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Allergenicity Assessment of Apple Cultivars: Hurdles in Quantifying Labile Fruit AllergensZuidmeer L.a · van Leeuwen W.A.a · Kleine Budde I.a · Breiteneder H.b · Ma Y.b · Mills C.c · Sancho A.I.c · Meulenbroek E.J.d · van de Weg E.d · Gilissen L.d · Ferreira F.e · Hoffmann-Sommergruber K.b · van Ree R.a
aDepartment of Experimental Immunology, Academic Medical Center, University of Amsterdam, Amsterdam, The Netherlands; bDepartment of Pathophysiology, Center of Physiology and Pathophysiology, Medical University Vienna, Vienna, Austria; cInstitute of Food Research, Norwich, UK; dPlant Research International, Wageningen, The Netherlands; eDepartment of Molecular Biology, University of Salzburg, Salzburg, Austria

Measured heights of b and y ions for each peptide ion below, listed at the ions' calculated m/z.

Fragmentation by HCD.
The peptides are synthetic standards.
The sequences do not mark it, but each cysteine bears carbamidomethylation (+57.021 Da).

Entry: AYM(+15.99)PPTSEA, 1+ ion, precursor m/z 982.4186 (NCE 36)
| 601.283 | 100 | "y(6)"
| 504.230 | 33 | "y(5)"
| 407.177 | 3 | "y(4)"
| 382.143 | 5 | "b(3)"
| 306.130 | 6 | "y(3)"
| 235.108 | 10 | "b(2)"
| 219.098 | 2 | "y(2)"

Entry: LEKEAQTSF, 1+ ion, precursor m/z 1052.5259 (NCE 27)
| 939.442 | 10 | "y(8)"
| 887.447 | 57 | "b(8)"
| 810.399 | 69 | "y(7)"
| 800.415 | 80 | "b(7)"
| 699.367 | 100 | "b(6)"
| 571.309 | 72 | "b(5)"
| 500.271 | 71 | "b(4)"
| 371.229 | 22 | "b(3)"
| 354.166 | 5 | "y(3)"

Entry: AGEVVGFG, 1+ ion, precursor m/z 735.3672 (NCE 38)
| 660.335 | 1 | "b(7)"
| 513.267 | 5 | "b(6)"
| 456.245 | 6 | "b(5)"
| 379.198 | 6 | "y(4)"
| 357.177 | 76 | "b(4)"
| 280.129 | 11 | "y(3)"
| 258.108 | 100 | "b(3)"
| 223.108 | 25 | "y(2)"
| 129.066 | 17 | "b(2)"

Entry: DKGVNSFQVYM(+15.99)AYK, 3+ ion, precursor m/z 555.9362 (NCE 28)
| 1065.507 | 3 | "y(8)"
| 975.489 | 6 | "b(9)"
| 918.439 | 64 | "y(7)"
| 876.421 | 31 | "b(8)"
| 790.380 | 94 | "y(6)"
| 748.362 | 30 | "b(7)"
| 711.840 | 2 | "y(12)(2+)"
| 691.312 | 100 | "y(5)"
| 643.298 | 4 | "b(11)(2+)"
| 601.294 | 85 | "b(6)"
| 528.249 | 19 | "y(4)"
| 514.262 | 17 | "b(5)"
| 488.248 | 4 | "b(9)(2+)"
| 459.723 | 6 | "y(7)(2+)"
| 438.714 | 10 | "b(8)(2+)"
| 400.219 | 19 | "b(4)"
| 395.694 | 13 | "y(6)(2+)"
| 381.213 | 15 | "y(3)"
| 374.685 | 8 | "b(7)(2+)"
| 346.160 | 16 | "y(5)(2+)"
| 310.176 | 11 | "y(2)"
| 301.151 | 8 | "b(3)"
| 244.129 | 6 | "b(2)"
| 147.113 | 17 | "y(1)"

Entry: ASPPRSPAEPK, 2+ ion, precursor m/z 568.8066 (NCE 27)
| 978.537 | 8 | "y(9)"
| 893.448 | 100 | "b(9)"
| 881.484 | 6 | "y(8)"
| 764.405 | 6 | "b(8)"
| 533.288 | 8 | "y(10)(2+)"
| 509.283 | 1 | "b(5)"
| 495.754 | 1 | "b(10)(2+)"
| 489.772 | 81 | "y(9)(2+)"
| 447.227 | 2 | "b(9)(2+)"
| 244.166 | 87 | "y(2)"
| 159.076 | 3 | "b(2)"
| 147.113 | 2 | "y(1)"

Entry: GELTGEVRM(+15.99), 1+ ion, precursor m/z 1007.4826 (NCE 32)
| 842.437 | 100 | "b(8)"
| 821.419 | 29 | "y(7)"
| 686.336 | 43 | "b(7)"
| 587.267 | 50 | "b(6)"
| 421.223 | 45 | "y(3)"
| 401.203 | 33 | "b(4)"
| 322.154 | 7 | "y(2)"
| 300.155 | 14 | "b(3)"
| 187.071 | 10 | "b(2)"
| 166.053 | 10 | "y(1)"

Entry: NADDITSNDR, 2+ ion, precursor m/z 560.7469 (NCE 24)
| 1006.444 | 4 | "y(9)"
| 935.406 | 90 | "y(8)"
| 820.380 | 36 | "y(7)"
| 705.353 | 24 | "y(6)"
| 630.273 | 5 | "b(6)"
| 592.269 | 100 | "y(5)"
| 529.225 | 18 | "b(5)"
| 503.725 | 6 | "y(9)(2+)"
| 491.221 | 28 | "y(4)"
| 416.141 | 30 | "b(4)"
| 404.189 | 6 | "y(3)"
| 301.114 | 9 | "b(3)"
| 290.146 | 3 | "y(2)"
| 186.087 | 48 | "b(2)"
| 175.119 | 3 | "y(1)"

Background: Assessment of allergenicity of foods is important for allergic consumers and regulators. Immunoassays to measure major food allergens are widely applied, often giving variable results. Using the major apple allergen Mal d 1 as a model, we aimed to establish at the molecular level why different immunoassays for assessing allergenicity of apple cultivars produce conflicting outcomes. Methods: Mal d 1 was measured in 53 cultivars from Italy and 35 from The Netherlands, using four different immunoassays. Purified Mal d 1 standards were molecularly characterized by size-exclusion chromatography (SEC) and mass spectrometry (MS). Results: Three immunoassays using an identical standard gave similar results. Minor differences in sample preparation already resulted in significant loss of allergenicity. The fourth assay, using a different Mal d 1 standard, gave 10- to 100-fold lower outcomes. By SEC, this standard was shown to be almost fully aggregated. This aggregation was accompanied by a decrease of the mass of the Mal d 1 molecule by ∼1 kDa as analyzed by MS. The deviating immunoassay was shown to selectively recognize this aggregated form of Mal d 1, whereas the other three assays, including the one based on IgE antibody recognition, preferentially bound non-aggregated allergen. Conclusions: Variable and poorly controllable major allergen modification in both extracts and standards hamper accurate allergenicity assessments of fruits.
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